Thanks to that famous cartoon, Monica Rothgery used her passion for simplification to fuel her career journey from managing a Taco Bell to the c-suite of KFC.
If you ask Monica Rothgery about the hardest job she’s ever worked, she’ll tell you without hesitation that it was her role as a Restaurant General Manager (RGM) for a Taco Bell in Chicago, Illinois. It was more difficult, she says, than the time she spent serving as an officer in the U.S. Army, more difficult than working in Thailand despite never acquiring a full grasp of the language and more difficult than her current role as Chief Operating Officer (COO) of the KFC U.S. division for Yum! Brands. It also turned out to be just the springboard Rothgery needed for launching a storied and impressive career focused on empowering restaurant team members to deliver a world-class customer experience.
Despite day-to-day challenges, the five years Rothgery spent at Taco Bell proved to be one of the best possible training grounds for various roles in multiple Yum! divisions over the next two decades. After one particularly rough night spent putting together a complex Rocky and Bullwinkle marketing kit at 2 a.m. in her restaurant in Chicago, Rothgery vowed, “If I ever get promoted, I’ll do everything possible to make things easier and better for restaurant managers,”—and she did.
Rothgery saw a clear need in the organization for updating and streamlining training materials for restaurant team members. She pushed for improvement and landed a role developing new training programs for RGMs and their staff. From there, she spent the next several years working in HR and Organizational Development for Yum! Brands with Taco Bell and Pizza Hut. In these roles, Rothgery gained hands-on experience in coaching, training and operations.
Ready for a change, Rothgery joined KFC Thailand in 2014. She went initially to oversee restaurant excellence, but within about six weeks of being there, she was asked to take over as COO. Rothgery was hesitant, especially about the language barrier that would make it difficult to communicate with restaurant managers or read operations reports. But Waewkanee Assoratgoon, General Manager of Thailand Business, saw a relentless drive for meaningful improvement in Rothgery—a clear advocate not just for the company as a whole, but for everyone who worked there.
With the help of a translator, Rothgery rolled up her sleeves and got to work. “No matter what culture you’re in, people need to be seen,” she says. “They want to be valued and validated. Once we got momentum going, we did some really amazing things in Thailand.” During her four-year tenure there, she helped grow the brand from 350 to 700 restaurants, including providing operational support for more than 200 new restaurants. She notes, “We modernized their entire operating system, and I’m really proud of that work.” Rothgery has never forgotten how pivotal it was to have a superior who saw and trusted in her capabilities.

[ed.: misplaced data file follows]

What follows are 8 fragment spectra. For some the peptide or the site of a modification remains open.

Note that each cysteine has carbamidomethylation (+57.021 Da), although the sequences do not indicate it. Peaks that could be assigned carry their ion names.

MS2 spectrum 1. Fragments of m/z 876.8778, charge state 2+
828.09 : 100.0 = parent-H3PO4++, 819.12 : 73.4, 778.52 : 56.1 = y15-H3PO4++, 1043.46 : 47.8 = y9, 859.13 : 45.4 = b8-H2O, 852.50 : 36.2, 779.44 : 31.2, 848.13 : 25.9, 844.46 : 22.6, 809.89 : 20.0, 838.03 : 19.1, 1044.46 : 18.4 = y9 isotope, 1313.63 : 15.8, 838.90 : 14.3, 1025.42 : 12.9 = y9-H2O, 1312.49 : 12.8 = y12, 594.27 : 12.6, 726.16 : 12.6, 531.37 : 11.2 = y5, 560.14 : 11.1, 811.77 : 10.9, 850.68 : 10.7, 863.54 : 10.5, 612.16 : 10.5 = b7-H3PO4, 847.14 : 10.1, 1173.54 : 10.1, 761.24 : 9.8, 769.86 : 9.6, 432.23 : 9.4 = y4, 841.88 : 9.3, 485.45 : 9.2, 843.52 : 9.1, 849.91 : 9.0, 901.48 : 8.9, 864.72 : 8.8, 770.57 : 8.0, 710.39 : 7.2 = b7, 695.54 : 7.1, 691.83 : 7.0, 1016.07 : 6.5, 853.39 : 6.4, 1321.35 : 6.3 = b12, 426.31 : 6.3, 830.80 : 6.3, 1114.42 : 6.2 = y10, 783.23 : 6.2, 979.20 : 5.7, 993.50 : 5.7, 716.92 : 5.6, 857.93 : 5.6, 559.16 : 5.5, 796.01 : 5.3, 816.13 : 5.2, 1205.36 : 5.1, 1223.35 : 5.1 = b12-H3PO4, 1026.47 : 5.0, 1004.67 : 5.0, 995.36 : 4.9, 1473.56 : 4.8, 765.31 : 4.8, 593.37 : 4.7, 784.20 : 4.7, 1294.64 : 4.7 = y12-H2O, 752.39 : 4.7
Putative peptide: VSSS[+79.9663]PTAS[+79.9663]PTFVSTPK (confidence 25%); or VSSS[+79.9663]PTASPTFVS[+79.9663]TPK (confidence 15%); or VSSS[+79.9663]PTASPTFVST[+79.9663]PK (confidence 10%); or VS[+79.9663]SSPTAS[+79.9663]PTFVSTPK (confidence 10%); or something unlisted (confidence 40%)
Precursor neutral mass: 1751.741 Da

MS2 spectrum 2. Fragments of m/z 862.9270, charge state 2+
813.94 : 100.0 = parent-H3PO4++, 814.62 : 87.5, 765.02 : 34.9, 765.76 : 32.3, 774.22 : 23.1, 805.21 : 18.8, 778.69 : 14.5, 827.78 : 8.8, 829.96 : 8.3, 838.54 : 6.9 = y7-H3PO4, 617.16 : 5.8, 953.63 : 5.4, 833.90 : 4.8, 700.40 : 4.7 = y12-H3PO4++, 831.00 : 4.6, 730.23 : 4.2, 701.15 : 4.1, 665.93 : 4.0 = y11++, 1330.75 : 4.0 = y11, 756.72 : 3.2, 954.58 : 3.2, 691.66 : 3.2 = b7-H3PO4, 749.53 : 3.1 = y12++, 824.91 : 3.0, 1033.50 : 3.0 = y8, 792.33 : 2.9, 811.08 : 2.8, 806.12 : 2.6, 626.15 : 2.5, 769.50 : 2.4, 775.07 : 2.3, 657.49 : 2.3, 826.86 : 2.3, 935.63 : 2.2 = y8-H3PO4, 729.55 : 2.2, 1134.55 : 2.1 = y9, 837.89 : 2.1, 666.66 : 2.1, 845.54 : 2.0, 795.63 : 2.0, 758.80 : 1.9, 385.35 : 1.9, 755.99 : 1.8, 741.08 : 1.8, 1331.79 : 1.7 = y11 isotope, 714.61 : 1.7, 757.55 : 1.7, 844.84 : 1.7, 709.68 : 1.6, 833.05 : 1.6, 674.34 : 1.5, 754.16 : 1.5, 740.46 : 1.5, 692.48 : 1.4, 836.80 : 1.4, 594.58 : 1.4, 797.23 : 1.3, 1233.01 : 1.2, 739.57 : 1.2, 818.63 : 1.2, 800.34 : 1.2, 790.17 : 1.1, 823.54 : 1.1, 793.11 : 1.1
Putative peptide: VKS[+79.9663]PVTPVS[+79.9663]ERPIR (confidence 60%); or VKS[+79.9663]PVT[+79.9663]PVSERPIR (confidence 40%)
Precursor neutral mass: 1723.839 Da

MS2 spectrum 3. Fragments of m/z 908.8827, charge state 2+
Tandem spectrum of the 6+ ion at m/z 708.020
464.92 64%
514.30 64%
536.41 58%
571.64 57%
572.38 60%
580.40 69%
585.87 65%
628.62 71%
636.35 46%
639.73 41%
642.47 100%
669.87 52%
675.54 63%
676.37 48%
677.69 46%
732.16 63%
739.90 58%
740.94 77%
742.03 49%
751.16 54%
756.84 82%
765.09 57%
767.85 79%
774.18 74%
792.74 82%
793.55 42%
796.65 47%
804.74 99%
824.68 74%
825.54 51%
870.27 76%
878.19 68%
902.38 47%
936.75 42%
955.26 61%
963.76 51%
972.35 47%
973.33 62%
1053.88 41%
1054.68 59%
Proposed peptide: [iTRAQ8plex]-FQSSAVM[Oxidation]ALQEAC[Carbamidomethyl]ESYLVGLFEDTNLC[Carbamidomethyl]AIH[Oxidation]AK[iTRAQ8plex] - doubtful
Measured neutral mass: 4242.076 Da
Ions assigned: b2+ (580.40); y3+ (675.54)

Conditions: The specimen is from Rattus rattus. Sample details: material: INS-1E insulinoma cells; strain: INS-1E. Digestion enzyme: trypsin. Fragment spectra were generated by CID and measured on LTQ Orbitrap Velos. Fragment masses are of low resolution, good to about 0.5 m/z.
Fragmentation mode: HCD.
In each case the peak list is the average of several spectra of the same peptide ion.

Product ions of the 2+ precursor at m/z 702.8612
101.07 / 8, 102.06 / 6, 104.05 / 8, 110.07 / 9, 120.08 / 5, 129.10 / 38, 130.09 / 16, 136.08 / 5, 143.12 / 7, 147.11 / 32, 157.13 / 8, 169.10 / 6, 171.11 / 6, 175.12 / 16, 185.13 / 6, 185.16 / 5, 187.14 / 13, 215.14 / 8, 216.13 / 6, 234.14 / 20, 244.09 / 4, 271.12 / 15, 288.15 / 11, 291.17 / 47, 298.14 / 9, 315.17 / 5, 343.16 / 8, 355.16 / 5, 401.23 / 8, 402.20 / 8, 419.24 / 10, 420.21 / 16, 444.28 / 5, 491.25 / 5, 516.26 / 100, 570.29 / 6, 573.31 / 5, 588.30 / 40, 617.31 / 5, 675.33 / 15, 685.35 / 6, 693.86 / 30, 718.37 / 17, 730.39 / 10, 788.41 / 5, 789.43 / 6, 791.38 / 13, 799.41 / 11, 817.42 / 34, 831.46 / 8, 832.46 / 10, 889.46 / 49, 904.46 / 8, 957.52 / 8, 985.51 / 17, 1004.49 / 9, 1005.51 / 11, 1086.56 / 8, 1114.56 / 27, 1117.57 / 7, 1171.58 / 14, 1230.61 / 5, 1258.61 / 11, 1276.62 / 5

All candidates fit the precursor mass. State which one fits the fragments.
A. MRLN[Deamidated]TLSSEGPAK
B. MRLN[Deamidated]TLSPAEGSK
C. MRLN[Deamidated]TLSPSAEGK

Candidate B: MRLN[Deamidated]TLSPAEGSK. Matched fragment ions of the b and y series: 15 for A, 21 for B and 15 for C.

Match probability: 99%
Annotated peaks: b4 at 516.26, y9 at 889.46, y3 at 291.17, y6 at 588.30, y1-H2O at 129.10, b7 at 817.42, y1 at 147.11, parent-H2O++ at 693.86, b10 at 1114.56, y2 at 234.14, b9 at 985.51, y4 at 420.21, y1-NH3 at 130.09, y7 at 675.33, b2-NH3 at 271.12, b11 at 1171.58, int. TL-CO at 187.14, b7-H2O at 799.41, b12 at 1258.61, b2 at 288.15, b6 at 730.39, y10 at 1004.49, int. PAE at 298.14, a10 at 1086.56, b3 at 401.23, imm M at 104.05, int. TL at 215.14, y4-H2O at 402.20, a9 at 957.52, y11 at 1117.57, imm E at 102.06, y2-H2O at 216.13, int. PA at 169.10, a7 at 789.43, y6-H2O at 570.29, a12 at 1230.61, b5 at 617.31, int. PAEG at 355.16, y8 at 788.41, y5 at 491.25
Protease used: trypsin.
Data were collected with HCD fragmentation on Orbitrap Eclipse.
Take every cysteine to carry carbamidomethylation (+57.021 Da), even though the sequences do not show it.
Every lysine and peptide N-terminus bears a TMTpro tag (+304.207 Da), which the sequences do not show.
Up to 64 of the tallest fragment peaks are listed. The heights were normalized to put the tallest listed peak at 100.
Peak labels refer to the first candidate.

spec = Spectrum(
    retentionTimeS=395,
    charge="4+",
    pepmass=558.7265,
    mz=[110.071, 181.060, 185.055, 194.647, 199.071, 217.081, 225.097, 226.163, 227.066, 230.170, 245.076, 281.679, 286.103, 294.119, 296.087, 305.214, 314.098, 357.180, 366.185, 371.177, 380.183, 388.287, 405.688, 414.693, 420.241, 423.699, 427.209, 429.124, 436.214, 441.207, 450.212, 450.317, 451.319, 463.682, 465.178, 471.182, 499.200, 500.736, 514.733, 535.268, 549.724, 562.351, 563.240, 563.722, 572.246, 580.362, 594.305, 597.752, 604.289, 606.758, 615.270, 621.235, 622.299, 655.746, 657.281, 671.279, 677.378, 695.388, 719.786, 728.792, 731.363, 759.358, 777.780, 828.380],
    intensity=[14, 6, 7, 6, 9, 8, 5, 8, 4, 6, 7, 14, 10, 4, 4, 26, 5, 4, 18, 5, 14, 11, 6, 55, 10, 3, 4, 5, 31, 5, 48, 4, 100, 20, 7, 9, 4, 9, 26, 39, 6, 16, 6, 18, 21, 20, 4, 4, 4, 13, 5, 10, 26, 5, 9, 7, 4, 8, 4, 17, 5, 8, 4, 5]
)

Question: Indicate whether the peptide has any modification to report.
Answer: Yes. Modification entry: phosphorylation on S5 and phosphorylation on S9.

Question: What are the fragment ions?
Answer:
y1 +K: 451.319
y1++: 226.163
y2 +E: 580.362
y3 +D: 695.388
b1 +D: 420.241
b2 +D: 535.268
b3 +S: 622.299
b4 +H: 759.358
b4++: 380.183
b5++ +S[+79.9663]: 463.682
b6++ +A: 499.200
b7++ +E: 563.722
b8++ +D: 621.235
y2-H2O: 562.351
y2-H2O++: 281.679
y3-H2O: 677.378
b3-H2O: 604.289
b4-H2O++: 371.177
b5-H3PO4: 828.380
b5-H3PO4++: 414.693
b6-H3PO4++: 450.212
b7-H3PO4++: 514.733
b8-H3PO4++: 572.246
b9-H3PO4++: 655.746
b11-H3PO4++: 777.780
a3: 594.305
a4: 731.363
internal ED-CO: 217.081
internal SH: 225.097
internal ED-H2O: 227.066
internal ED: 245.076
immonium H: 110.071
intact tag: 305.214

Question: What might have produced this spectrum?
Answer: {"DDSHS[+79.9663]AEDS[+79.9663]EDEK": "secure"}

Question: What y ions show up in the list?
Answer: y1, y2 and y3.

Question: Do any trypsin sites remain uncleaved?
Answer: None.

She brings that same attitude to her new role now that she’s back in the U.S. division working as the Chief Operating Officer. “It’s always about helping people fulfill their potential and about making life easier for restaurant managers,” she says.
In many ways, this comes down to practical changes—even minor ones. “Any time we can make a new process take three steps instead of seven or introduce a new piece of software that makes things easier or find a way for a program to be fun instead of hard, that’s the goal.”
This also includes ensuring there are opportunities and clear paths of upward mobility for team members, especially women, working in the industry. This may look like helping someone become a regional coach or working with employees to build their confidence about strategic advancements within the company.
“There’s a lot of opportunities for women in restaurant operations,” Rothgery explains. KFC U.S. is taking their commitment to diversity and inclusion in the workplace seriously as they work to help close the gender gap. In alignment with the Paradigm for Parity coalition, Yum! Brands is advancing more women into senior roles—40 percent of KFC U.S.’s c-suite leadership is now represented by women.
For diversity initiatives to see success, they need support and implementation at every level. In response to this need, Yum! operates an employee-led resource group, Women in Network (WIN), at their Restaurant Support Center in Louisville. The group is focused specifically on developing women within the organization.
Rothgery points to another critical component—internal support. “Tricia White at Pizza Hut was the first person at Yum! who ever said to me, ‘Trust your gut, you already know the answer.’ I’d go to her and say, ‘I’m not sure what to do in this situation,’ and she was so affirming that I couldn’t help but grow from that. She was definitely a huge influence in my success.”
As a result of these experiences, Rothgery has been intentional about promoting a supportive culture across the board. “I think it’s really important that women support women, in whatever form and shape that takes. A lot of times women need to know they have someone who has their back.” Rothgery knows firsthand just how much this one key detail can impact someone’s career.
For information about careers at KFC, visit jobs.kfc.com.